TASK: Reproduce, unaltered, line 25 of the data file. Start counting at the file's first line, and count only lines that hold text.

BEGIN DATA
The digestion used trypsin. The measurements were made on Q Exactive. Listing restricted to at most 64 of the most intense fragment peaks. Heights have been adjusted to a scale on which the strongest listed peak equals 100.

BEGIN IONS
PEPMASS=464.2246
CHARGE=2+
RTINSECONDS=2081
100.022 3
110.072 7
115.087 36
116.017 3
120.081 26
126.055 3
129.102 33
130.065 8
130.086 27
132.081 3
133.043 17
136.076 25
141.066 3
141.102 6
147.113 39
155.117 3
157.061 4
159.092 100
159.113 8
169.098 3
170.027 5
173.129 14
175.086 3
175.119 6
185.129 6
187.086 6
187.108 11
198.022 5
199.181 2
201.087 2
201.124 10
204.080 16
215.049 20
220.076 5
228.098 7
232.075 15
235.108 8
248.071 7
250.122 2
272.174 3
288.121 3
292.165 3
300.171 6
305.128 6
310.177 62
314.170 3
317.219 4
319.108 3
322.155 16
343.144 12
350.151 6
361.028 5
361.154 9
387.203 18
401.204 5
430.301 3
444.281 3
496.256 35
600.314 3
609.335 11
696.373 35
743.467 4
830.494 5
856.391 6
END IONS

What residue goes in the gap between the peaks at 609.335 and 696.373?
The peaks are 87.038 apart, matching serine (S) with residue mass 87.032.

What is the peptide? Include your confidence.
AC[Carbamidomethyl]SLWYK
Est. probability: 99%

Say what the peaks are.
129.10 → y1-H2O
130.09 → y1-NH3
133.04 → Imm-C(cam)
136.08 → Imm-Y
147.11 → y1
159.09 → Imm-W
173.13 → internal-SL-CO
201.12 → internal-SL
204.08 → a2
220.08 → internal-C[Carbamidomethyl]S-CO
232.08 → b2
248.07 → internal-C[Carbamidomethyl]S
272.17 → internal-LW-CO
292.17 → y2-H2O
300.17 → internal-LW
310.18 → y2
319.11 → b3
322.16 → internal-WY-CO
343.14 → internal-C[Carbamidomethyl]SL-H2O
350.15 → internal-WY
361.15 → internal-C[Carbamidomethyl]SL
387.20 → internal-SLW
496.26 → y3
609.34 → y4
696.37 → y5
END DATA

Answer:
169.098 3